Ulbricht quoted $1 billion for the Silkroad site. After a few months, Force informed him that it was not cost-effective for him to do business in quantities below ten kilos.
The Silkroad founder wrote back to him saying that one of his staff would get back to him with the details of a buyer who can deal in large quantities. The buyer was Curtis Green, a Silkroad staffer.
He operated under the name “Flush” and was in charge of Silkroad Forums.
Green signed for a package containing 1 kg of cocaine that Force had arranged to be sent to him. When Green delivered the package to Force, he was arrested by a dozen of agents.
Green did a short stint in jail for cocaine possession, but he was brought out on bail and was questioned by the agents Force and Bridges for about 12 hours.
They asked him to spill out everything he knew about Silkroad, which he did. He even told them the password to his Silkroad account.
Later in the day, huge amounts of bitcoins were transferred to a Number13 account. Sellers on Silkroad also started losing bitcoins from their Silkroad accounts.
By the time the Silkroad founder realized this, as much as 20,000 bitcoins had disappeared.
Ulbricht thought Green was behind this and wanted to teach him a lesson. He turned to “Nob” for help, who was only too keen to oblige.
Initially, the Silkroad founder wanted Green to be beaten up but later on said that he should be executed. Nob demanded $80,000 for the job.
Green staged his own death and Nob got the payment. Force promptly handed over the money to the government.
However, Force had other ideas for getting money from the creator of Silkroad. He sent a message from his new account “Death From Above” to Ulbricht, saying that he was aware of the latter’s involvement in Green’s death. His aim was to get $250,000 from the creator of Silkroad.
Gambaryan found out that “Death From Above” is Force’s another account only because he had left a video footage of himself typing from the same account. Force’s extortion attempt failed as the Silkroad founder refused to pay him. Force then, acting as Nob, got Ross Ulbricht to pay him 400 bitcoins for counterintelligence information from a Justice Department employee Kevin.
Two months later, the Silkroad creator spent another 525 bitcoins. Force mentioned about the first payment in his report to superiors, but not about the second payment. However, a mistake committed by Ross helped Gambaryan to find out that the second payment went to Force’s another bitcoin wallet.
Force created another Silkroad account in the name of “French Maid,” offering information on the government’s investigation into Silkroad for $100,000 in bitcoins. The creator of Silkroad paid once again, and the money went into a personal account of Force.
Haun held a “proffer” session for Force along with Gambaryan. Force admitted to working as “Nob” and taking off bitcoins of the government. However, he acted as though he did it out of a big misunderstanding.
During the session, he also informed that he did not know anything about the accounts “French Maid” and “Death From Above.”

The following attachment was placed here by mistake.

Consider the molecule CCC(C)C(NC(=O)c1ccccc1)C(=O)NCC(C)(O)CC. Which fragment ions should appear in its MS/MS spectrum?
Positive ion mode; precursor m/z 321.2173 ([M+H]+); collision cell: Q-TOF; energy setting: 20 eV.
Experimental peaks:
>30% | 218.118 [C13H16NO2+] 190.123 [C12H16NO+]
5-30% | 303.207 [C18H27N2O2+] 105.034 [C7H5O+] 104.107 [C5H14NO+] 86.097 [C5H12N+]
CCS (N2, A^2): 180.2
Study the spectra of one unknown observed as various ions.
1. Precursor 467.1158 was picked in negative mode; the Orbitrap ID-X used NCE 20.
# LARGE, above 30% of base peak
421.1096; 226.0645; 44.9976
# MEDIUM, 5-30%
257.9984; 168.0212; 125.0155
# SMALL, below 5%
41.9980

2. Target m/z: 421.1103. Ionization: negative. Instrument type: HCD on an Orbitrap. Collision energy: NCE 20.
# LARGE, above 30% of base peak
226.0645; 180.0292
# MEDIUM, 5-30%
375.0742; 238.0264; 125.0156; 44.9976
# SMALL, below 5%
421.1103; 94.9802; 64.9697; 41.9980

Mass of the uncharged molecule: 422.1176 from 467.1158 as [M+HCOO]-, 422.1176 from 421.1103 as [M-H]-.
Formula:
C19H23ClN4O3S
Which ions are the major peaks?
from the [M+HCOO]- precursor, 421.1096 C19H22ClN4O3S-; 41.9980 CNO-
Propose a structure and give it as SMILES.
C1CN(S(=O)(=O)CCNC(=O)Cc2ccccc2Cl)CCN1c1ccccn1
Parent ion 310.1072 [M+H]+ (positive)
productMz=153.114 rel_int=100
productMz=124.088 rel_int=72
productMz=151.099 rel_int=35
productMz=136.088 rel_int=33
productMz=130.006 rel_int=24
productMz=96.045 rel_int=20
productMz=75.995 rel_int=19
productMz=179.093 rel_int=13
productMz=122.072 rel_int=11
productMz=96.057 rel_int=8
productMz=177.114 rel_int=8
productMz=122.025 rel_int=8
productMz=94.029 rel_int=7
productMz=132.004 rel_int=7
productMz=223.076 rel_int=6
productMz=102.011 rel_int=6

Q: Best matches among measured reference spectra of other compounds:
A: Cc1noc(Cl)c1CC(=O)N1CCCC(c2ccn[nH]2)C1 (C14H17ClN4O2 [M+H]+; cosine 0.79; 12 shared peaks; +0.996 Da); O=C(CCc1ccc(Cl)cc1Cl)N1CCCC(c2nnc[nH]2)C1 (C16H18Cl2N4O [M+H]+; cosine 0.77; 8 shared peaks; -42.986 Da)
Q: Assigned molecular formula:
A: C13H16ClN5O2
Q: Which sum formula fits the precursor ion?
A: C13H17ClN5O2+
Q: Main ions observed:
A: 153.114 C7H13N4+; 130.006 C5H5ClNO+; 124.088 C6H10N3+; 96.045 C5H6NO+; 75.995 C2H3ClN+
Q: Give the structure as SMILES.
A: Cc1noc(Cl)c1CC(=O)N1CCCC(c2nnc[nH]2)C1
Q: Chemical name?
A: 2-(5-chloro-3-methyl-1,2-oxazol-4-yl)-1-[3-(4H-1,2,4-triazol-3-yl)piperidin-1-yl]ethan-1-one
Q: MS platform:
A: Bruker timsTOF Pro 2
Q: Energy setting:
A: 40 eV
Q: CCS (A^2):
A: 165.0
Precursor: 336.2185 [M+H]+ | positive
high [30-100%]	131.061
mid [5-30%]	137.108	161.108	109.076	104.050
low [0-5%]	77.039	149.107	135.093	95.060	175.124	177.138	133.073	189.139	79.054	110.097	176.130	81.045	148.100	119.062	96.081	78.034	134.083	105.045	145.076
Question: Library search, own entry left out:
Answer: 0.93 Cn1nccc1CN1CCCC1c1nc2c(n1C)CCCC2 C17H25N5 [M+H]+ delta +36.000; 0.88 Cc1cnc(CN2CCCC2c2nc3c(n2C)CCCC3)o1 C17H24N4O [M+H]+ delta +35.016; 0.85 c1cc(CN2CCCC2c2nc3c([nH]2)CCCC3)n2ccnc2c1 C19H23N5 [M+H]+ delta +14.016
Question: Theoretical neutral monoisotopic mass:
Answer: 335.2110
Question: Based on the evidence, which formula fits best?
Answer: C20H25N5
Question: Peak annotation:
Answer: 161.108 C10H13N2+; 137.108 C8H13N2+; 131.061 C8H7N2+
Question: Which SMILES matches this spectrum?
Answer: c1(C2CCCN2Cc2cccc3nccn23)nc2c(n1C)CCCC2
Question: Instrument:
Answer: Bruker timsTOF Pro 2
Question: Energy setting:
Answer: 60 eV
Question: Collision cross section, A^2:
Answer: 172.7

Gambaryan went through the vast Silkroad database once again and confirmed that Force was both “Death from Above” and “French Maid” from the particular version of PGP that he had in his e-mail signatures. Finally, Force was boxed in.
How Was Shaun Bridges Booked
The investigation of Carl Force led to the apprehension of Shaun Bridges. In early December 2014, when Haun was getting ready to charge Carl Force, Gambaryan came up with a startling discovery.
He found out through Wallet Explorer, a smart Bitcoin block explorer that offers wallet labeling and address grouping service, that the second payment of 525 bitcoins was directly sent by the Silkroad founder (by manually cross-referencing his and Force’s bitcoin transactions) to another account.
This indicated the involvement of yet another person. Gambaryan investigated the matter further and started doubting whether Bridges and Number13 accounts were the same.
Haun and Gambaryan also found out that the stolen bitcoins have been sent to Mt. Gox exchange from the Number13 account. Gambaryan used a mutual legal assistance treaty procedure for accessing the financial records of the Japanese bankruptcy trustee.
The records showed money had been moved to a Fidelity account registered as “Quantum Investments” from the Mt. Gox exchange. Quantum Investments was found to be a company registered by Bridges in his name and home address.
Bridges resigned from his position in the Secret Service on March 15, 2015, and this suggested strongly that the other person involved in stealing the Silkroad founder’s and government’s money was none other than himself.
A proffer session was offered to Bridges also. However, he was unrepentant and arrogant during the session.
Charges were filed against both the Silkroad agents on March 30, 2015. Within one month, Bridges, and a few weeks later, Force, pleaded guilty.
Bridges and Force were sentenced to 71 months and 78 months, respectively, in prison.
While Force is serving his term in a federal prison located near Louisville, Kentucky, Bridges is in the Terre Haute Federal Correctional Institution in Indiana.
The Silkroad is back, making headlines once again, with the defense team of Ross Ulbricht filing a reply brief in the Second Circuit U.S. Court of Appeals as part of the appeal filed in January this year.